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This case study was written as part of SIPRI’s ‘Environment of Peace’ initiative, and is reprinted with permission.
When recruiters for Iraq’s various militias came to the North Abu Zarag Marsh near Nasiriyah in southern Iraq in August of 2014, it didn’t take them long to empty the surrounding villages of most of their young men. For weeks before, locals had watched in horror as the Islamic State (also known as IS or ISIS) had surged across the country’s north and west. And for those weeks, they had been electrified by religious clerics’ call to arms against the jihadists. A good number of the community’s most committed fighters had answered that appeal, dusting down old weapons and heading to the front. But the real exodus didn’t begin until the worst of the summer heat set in and water flow through the marsh fell to its lowest level in years.
Haidar Salim, a buffalo farmer, signed on with the Badr Organization, one of the largest and most powerful of the militias. His income had all but disappeared as his animals’ milk yields withered in the now shallow, knee-deep waters—some four meters lower than they can be. Then came his unemployed twin, Mohammed, later to die in a suicide bombing during the battle for Ramadi. The brothers were followed in quick succession by no fewer than 50 fishermen, each of whom had long since given up hope of making their nets bulge. Vendors at three marsh fish markets estimate that the local catch has fallen by at least 50 percent since 2003 due to low and excessively saline river flow. “After the summer we were all women and old men and children here,” said Sayyid Mehdi Sayyid Hashem, a community leader and overseer of an important local shrine. “After the groups came through, the marsh went with them.”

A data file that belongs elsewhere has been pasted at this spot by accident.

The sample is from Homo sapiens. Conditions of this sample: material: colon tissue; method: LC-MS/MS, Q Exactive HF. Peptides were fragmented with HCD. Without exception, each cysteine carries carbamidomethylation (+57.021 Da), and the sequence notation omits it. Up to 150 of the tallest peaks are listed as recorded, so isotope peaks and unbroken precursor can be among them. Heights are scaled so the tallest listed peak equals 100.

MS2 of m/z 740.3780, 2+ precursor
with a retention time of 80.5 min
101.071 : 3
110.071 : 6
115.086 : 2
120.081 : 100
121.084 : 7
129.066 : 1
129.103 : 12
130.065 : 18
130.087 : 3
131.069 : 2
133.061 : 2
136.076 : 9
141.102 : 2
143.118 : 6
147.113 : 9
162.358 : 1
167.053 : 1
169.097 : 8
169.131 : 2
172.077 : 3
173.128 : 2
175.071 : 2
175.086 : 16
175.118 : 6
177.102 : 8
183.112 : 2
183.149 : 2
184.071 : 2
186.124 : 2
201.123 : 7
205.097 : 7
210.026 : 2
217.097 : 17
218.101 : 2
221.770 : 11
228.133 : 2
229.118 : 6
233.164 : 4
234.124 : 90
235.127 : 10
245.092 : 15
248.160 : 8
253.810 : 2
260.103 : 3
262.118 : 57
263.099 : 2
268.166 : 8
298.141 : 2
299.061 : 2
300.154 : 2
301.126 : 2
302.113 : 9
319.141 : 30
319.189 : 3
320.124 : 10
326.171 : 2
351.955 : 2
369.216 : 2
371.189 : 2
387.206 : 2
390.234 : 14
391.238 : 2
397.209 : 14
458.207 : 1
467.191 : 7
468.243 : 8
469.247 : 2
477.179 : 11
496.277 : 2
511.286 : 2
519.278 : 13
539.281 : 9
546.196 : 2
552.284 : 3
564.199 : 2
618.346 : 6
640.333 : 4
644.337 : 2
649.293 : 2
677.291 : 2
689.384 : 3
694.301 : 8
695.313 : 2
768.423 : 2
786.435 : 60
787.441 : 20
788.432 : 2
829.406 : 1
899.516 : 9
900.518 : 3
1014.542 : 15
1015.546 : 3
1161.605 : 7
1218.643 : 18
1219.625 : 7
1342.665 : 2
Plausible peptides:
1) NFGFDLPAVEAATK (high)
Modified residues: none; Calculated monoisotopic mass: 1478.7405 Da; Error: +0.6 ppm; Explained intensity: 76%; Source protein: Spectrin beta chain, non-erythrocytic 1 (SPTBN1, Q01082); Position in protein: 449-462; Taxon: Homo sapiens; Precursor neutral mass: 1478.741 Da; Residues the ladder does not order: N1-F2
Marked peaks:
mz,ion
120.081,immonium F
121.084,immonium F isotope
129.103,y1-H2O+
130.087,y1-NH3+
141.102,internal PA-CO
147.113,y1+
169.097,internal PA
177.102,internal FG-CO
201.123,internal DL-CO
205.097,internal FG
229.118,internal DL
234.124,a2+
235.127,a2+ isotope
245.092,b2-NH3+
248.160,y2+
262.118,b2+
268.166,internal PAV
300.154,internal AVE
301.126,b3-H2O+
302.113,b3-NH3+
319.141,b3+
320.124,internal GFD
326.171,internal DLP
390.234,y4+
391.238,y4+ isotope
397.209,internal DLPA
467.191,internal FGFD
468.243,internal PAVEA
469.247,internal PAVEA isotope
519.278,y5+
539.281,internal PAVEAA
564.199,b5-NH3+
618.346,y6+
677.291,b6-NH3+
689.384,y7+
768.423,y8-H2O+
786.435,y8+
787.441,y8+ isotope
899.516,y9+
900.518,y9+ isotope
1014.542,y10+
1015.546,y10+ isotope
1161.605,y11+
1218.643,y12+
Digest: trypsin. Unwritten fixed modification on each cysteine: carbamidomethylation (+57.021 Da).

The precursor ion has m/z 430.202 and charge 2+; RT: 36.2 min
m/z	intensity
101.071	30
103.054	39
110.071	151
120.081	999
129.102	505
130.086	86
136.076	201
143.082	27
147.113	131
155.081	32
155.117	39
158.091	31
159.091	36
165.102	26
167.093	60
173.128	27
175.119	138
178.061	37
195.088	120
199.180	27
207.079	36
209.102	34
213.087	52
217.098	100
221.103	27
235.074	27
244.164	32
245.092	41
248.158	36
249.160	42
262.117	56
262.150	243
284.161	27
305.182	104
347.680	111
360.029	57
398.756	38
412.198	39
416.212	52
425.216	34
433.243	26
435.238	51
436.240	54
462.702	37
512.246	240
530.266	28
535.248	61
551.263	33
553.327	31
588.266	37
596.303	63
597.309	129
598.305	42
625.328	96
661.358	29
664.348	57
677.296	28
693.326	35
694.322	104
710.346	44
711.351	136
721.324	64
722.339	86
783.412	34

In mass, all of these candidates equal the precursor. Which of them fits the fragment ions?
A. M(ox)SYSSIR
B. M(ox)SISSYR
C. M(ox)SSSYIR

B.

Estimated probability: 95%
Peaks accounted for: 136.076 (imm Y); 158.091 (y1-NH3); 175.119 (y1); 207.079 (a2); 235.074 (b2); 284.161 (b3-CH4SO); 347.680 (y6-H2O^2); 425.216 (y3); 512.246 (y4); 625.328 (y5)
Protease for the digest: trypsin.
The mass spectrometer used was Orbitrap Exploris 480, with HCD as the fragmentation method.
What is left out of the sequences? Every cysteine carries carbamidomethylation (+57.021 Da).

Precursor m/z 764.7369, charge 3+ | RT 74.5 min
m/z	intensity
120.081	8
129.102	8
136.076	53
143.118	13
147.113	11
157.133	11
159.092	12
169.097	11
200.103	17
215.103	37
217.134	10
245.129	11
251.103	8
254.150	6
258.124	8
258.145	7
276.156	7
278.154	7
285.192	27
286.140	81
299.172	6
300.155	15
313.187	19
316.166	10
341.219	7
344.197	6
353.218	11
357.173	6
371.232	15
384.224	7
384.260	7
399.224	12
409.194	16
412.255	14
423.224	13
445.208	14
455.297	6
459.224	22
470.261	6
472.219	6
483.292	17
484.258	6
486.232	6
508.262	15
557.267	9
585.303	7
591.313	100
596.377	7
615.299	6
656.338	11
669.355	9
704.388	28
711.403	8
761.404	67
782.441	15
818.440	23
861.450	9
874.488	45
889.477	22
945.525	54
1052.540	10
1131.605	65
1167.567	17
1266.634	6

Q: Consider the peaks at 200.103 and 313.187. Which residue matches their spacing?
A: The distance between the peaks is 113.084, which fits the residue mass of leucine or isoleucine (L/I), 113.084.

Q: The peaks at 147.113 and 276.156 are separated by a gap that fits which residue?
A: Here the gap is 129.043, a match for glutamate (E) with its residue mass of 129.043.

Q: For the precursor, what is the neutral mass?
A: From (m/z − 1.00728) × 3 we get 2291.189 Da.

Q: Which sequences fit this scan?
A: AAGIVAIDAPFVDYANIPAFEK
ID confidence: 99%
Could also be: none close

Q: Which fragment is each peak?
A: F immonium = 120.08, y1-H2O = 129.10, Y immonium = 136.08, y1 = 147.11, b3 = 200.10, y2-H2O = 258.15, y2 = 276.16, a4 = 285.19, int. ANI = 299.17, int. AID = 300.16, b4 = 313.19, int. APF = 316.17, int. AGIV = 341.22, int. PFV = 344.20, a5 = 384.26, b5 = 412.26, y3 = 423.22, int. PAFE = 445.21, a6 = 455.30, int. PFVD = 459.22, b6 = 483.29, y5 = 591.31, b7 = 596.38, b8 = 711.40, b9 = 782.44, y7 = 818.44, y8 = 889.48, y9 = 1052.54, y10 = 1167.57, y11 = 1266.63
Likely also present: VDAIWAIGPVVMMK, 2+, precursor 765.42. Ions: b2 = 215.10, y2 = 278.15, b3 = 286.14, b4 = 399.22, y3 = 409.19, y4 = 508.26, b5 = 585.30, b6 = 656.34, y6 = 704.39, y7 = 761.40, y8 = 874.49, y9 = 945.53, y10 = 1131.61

In marching off to war, many of these men invoked their patriotism and piety—and they undoubtedly meant it. But with that diminished water flow in a community where almost every profession is dependent on the Tigris and Euphrates’ irrigation of the marshlands, few could conceal the undercurrent of desperation. Bit by bit, water quantity and quality had deteriorated over the previous decade, plunging residents deeper into penury. Here at last was a chance to make at least something of a living. “When you’re hungry, when you have a family to feed, you’ll do anything,” said Salim. “I didn’t see myself as a fighter, but sometimes it’s your only option.”
This is what environmental disaster can look like, and among crumbling parts of rural southern Iraq, it is directly fueling the militarization of society.
There are two hearings this morning in the U.S. Congress that are especially relevant to the climate and security discourse – one on preparedness for extreme weather events – or a lack thereof – and the other on fisheries treaties (see below). These hearings are both relevant because climate change is all about the water, and both extreme weather events and fisheries are all about the water. Extreme rainfall variability, precipitated (pun intended) by climate change, will likely lead to an increase in the frequency and intensity of extreme weather events. A warming ocean (which is where most of the earth’s heat goes) is already influencing major fisheries across the world. And an increase in the frequency and intensity of droughts in some regions of the world will likely have an impact on freshwater fisheries as well. In short, climate change is likely to exacerbate water-based stresses on human societies. Or as CNA’s Military Advisory Board put it in 2007, climate change is a “threat multiplier.” We’ve listed the details of both hearings below.
First, the U.S. Senate Committee on Homeland Security and Governmental Affairs is holding a hearing at 10am Eastern titled “Extreme Weather Events: The Costs of Not Being Prepared.” UPDATE: A video of the hearing is now up. As listed on the Committee website, panelists will include: (more…)
There has been a lot of discussion about the recent polar vortex that swept through most of the United States. A fair amount of this discussion has been a somewhat “heated” conversation about what it means for climate change. In fact, this is the same discussion the country has during almost every major weather event. (more…)
There is a lot we can learn from what went right and what went wrong in our preparation and response to Hurricane Sandy. Two former Department of Defense officials, Jeff Marqusee, former executive director of the DOD’s Strategic Environmental Research and Development Program, and retired Navy Rear Admiral David Titley, director of the Center for Solutions to Weather and Climate Risk at Penn State, recently penned an op-ed for the Virginian-Pilot highlighting what we can learn from the military. Their points are specifically in regards to Hurricane Sandy, but the lessons they draw demonstrate how the “military planning community” is and will be a vital actor in preparing and responding to climate change-associated risks of all kinds. (more…)